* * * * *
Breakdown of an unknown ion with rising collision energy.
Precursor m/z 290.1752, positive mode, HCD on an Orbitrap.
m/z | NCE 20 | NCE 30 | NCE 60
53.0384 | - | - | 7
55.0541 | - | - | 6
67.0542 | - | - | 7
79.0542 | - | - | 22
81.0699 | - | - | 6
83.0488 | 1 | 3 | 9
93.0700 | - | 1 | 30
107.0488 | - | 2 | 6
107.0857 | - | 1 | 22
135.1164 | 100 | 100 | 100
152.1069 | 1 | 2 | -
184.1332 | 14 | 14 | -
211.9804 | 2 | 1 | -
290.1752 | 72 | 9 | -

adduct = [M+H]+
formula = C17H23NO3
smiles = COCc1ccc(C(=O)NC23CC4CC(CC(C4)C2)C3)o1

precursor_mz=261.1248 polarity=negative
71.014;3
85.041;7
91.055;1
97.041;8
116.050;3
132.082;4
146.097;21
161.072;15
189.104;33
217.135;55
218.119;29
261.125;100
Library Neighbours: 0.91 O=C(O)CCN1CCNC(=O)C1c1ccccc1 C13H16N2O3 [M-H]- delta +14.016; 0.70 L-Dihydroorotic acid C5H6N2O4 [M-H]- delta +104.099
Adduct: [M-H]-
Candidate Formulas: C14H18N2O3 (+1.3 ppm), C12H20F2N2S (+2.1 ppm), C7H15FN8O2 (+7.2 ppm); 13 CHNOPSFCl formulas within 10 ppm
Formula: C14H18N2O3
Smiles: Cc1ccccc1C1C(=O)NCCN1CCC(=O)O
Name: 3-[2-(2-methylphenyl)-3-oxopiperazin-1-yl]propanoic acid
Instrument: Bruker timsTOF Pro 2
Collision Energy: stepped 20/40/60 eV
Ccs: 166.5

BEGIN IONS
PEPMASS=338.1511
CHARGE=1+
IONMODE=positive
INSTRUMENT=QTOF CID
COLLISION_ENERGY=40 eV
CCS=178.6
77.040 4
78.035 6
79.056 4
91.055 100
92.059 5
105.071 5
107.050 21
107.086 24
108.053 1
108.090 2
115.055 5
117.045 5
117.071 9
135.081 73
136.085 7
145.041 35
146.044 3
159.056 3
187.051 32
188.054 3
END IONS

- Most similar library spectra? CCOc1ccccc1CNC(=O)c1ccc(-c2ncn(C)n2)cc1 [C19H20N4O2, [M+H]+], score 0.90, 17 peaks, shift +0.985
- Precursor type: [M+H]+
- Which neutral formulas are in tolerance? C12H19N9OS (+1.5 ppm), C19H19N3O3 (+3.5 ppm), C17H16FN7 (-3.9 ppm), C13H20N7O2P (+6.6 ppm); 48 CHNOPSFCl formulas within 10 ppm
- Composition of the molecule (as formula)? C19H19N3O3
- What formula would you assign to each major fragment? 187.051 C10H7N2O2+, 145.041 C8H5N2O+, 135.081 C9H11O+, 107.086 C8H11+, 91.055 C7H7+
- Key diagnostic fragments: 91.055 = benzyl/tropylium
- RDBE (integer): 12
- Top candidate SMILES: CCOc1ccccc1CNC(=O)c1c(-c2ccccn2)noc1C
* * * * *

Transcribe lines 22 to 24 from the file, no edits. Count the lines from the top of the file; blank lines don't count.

71.014;3
85.041;7
91.055;1